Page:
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Personalize Your Plate for National Nutrition Month to develop a healthful eating pattern

By Tracey True
The Diary Alliance

March is National Nutrition Month® and this year the Academy of Nutrition and Dietetics is encouraging you to “Personalize Your Plate!” Developing a healthful eating pattern is not a one-size-fits-all endeavor. We are all different, and our choices are shaped by many factors – not only taste preference – but more complex factors too, such as access to food, culture, and traditions. No matter your situation, there is more than one way to personalize your plate for healthful eating.

Choose a Variety of Foods

According to the 2020-2025 Dietary Guidelines for Americans, a healthy eating pattern includes a variety of foods from all food groups. Each food group offers a unique package of nutrients that, when combined, help you become healthier now and maintain your health for the future.

Avoiding food groups leaves nutritional gaps. For example, if you’re lactose intolerant you may be avoiding dairy foods, but dairy provides essential nutrients, including calcium, potassium and vitamin D, which people of all ages need for growth and maintenance of stronger bodies and minds. These nutrients also play a role in preventing chronic diseases like heart disease, diabetes, and obesity.

If you are lactose intolerant, personalize your plate by choosing aged cheeses, like cheddar or Parmesan, which contain nearly no lactose. You could also try fermented dairy foods, like yogurt or kefir, which contain beneficial bacteria that help you digest lactose. Choose lactose-free milk instead of milk impersonators, which do not offer the same package of nine essential nutrients as real cow’s milk. Lactose-free milk is still real cow’s milk, just without the lactose.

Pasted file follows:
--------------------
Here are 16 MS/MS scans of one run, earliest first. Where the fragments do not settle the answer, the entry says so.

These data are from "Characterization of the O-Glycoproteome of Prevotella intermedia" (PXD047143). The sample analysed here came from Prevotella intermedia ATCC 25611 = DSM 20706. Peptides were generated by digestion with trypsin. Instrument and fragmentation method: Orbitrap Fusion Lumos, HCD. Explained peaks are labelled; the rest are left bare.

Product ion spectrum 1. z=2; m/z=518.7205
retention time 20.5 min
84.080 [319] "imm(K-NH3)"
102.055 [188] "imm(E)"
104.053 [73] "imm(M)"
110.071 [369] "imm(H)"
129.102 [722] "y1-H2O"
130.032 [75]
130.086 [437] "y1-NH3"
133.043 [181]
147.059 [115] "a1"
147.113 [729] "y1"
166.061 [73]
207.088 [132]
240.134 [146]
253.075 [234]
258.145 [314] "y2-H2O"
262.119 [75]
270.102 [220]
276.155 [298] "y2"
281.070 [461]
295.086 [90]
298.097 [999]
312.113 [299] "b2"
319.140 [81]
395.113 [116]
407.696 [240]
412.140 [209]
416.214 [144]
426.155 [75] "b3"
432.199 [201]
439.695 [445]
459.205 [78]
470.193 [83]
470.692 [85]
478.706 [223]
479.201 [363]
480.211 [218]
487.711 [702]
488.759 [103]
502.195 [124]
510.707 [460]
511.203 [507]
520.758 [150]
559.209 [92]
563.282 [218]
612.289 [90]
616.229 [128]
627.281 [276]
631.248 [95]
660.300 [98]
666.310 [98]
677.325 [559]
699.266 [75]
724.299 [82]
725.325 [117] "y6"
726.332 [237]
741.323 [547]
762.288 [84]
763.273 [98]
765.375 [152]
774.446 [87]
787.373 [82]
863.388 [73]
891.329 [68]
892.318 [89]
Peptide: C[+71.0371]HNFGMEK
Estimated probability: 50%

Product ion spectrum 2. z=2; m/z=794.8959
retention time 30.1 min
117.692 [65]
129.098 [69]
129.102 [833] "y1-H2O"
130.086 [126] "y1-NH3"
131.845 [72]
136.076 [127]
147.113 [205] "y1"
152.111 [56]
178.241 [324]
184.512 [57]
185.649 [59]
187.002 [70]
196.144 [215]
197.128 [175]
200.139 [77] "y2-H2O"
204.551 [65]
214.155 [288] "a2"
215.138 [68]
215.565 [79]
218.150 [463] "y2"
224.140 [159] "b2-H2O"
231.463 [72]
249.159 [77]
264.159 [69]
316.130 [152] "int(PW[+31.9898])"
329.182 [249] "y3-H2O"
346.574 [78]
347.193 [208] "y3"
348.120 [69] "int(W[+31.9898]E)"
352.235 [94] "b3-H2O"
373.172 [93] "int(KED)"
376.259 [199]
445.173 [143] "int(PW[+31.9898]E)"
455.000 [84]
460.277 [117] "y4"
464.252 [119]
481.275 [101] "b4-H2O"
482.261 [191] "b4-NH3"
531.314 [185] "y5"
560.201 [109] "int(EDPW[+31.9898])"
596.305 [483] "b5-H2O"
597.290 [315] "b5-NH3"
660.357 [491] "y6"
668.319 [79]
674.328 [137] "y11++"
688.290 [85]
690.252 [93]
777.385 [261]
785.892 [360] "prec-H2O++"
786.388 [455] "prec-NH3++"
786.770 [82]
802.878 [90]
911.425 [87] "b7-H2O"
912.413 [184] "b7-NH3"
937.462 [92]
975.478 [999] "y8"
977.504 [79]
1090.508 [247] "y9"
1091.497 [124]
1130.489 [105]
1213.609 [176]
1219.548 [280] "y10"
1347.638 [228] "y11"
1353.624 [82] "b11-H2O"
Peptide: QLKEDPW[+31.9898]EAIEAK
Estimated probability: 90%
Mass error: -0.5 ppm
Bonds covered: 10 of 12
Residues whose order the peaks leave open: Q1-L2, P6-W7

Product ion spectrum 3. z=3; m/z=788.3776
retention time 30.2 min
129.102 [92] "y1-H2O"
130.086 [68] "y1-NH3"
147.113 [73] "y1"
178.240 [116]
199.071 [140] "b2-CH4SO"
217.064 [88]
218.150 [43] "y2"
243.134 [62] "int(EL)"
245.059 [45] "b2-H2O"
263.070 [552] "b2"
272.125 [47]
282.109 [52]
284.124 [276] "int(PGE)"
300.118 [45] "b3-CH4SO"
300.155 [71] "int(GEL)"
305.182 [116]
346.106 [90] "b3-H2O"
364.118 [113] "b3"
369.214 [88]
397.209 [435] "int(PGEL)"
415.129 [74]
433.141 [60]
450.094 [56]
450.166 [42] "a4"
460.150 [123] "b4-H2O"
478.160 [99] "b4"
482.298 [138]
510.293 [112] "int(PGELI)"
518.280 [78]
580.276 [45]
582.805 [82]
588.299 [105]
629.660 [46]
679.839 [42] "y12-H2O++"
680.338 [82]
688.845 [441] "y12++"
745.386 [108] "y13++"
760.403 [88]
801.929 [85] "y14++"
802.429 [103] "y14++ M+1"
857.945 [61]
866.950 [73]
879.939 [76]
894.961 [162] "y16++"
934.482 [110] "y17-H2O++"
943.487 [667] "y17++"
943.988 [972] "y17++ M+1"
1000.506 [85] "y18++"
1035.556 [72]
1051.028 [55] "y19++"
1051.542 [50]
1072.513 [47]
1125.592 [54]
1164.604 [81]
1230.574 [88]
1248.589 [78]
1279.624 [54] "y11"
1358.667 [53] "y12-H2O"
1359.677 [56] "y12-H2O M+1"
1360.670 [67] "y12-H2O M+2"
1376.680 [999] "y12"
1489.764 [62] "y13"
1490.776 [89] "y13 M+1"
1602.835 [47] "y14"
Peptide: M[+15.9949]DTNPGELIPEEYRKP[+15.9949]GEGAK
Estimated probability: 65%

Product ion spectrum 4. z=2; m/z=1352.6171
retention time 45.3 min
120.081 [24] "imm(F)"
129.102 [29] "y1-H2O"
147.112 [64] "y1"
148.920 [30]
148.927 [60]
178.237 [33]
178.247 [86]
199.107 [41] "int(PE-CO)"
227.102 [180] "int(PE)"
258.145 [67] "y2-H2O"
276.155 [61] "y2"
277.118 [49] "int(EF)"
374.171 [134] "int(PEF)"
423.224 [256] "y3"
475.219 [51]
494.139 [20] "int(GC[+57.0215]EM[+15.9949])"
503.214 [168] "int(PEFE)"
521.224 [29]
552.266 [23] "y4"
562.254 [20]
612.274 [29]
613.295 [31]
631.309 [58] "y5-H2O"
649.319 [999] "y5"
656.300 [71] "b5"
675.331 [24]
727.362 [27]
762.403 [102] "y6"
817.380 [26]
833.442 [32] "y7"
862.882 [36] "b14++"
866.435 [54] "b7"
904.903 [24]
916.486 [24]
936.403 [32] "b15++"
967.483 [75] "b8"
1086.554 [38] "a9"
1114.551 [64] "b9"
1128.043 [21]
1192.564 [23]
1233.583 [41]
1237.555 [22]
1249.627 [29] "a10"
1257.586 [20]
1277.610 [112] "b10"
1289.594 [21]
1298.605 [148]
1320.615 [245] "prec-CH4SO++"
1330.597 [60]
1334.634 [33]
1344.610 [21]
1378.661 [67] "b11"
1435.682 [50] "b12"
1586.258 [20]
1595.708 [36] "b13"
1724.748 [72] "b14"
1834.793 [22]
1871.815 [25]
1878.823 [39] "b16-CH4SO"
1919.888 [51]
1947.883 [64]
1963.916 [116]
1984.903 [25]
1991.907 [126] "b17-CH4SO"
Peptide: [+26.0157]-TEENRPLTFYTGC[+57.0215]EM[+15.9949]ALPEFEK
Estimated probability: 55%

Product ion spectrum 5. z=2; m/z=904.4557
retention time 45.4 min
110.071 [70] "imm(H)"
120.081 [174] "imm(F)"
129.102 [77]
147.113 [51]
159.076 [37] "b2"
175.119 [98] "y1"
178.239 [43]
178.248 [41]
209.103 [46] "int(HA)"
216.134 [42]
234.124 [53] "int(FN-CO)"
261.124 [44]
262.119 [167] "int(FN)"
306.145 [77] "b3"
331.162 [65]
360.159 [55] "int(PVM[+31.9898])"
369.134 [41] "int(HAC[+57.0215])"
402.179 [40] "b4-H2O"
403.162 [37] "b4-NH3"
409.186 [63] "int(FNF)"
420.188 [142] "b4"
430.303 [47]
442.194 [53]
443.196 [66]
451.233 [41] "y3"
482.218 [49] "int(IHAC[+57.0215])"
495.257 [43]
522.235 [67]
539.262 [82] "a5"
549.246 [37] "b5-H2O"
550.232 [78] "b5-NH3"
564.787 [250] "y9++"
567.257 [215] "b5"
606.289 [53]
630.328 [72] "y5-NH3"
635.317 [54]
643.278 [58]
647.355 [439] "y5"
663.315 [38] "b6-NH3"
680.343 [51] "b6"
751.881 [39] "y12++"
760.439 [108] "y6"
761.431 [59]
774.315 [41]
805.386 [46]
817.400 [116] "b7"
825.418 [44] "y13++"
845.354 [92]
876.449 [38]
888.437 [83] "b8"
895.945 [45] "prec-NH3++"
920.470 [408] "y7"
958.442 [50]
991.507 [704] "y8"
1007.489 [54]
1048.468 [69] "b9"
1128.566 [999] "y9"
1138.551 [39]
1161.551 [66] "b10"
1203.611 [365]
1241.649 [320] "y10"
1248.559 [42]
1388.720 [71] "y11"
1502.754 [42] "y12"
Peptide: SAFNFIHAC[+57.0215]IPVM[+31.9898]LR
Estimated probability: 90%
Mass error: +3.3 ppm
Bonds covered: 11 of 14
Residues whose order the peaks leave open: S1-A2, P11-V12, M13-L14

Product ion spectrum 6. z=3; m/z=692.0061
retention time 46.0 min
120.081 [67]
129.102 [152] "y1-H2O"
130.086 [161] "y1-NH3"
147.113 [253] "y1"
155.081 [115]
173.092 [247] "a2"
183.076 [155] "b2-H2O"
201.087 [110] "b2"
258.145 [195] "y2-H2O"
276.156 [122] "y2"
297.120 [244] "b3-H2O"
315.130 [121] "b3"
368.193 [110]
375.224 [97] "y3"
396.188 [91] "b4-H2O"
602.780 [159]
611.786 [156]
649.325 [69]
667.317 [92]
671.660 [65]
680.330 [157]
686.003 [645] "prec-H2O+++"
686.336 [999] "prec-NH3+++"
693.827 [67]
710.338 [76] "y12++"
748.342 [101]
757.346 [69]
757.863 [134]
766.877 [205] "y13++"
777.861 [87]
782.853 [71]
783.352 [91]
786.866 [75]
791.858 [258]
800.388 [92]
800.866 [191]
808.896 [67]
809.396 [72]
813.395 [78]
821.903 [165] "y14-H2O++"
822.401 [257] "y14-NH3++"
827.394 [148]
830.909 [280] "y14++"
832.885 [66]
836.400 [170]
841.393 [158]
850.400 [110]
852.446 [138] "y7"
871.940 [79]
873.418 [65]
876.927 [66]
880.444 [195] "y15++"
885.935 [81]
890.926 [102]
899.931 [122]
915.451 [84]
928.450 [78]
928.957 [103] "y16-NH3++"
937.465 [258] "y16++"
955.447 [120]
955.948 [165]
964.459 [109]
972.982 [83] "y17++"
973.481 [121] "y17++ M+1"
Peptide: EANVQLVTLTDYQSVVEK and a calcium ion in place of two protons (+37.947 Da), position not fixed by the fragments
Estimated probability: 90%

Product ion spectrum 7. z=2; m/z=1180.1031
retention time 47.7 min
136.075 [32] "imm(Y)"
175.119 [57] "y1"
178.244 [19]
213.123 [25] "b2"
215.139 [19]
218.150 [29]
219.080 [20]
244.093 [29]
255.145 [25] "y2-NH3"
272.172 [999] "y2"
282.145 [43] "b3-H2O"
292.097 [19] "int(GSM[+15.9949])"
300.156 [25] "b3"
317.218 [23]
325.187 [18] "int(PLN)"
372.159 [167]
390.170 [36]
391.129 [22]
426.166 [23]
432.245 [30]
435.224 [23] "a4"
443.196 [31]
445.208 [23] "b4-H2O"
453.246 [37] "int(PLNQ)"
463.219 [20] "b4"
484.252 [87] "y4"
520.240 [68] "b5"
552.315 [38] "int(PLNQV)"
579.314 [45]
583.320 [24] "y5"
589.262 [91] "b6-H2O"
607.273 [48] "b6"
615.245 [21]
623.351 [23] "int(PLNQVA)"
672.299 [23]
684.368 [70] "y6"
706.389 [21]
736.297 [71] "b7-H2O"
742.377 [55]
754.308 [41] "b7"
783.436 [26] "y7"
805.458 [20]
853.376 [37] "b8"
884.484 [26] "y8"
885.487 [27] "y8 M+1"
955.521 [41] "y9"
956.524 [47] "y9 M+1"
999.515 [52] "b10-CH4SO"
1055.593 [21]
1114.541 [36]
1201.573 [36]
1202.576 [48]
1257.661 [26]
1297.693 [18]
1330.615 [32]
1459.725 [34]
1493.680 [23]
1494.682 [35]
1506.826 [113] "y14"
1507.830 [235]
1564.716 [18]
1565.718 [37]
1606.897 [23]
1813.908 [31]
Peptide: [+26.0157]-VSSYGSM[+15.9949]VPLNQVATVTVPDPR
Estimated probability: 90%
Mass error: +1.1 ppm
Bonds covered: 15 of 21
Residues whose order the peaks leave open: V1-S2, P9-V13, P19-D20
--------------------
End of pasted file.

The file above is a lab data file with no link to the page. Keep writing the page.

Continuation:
Plan Ahead

Finding time to sit down for a well-balanced meal is often just as challenging as deciding what should be on your plate! Most Americans fall short when it comes to eating enough plant-based foods like fruits, vegetables, and whole grains, as well as dairy foods, but planning a weekly menu will make healthful eating easier.

First, check your schedule to determine how many meals you can realistically eat at home each week. Then choose healthful recipes that include a variety of food groups. Eating the MyPlate way can guide you. Aim to fill ½ of your plate with fruits and veggies, ¼ with lean protein, such as chicken, seafood, beans, and nuts or seeds, and ¼ with whole grains. You can enjoy a cold glass of milk with your meal or add a serving of cheese or yogurt to your plate.

If you are limiting your meat intake to follow a plant-based diet, dairy foods are a great way to incorporate more high-quality protein into each meal or snack. One eight-ounce serving of milk provides 8 grams of protein! Pairing plant-based foods with dairy creates a superfood power couple. When combined, dairy and plant foods provide the four nutrients missing in most American diets – calcium, potassium, vitamin D, and fiber.

Learn New Skills

Make meals easier on yourself by learning new cooking techniques that can minimize the amount of time and effort spent on preparation. One-pot meals, sheet pan dinners, and slow cooker or instant pot recipes are just a few cooking methods that can simplify family meals. And never underestimate the power of repurposing leftovers.

Tracey True

Get the kids involved, too. What our children eat, and drink, lays the groundwork for health for the rest of their lives, and children are more likely to eat the foods they help prepare. Encourage older kids to learn new skills by finding fun recipes that explore new flavors and foods! Talk to kids of all ages about what it means to build a healthy meal. You can look to the new Dietary Guidelines for advice on how to personalize children’s plates, which includes guidance for infants and toddlers for the first time.

The bottom line is that everyone is different, and so are our food choices, Work with a Registered Dietitian to get guidance when personalizing your plate.

Tracey True is a registered dietitian from Maysville and currently works as Manager of Food and Nutrition Outreach for the Dairy Alliance, a regional nonprofit funded by dairy farm families of the Southeast.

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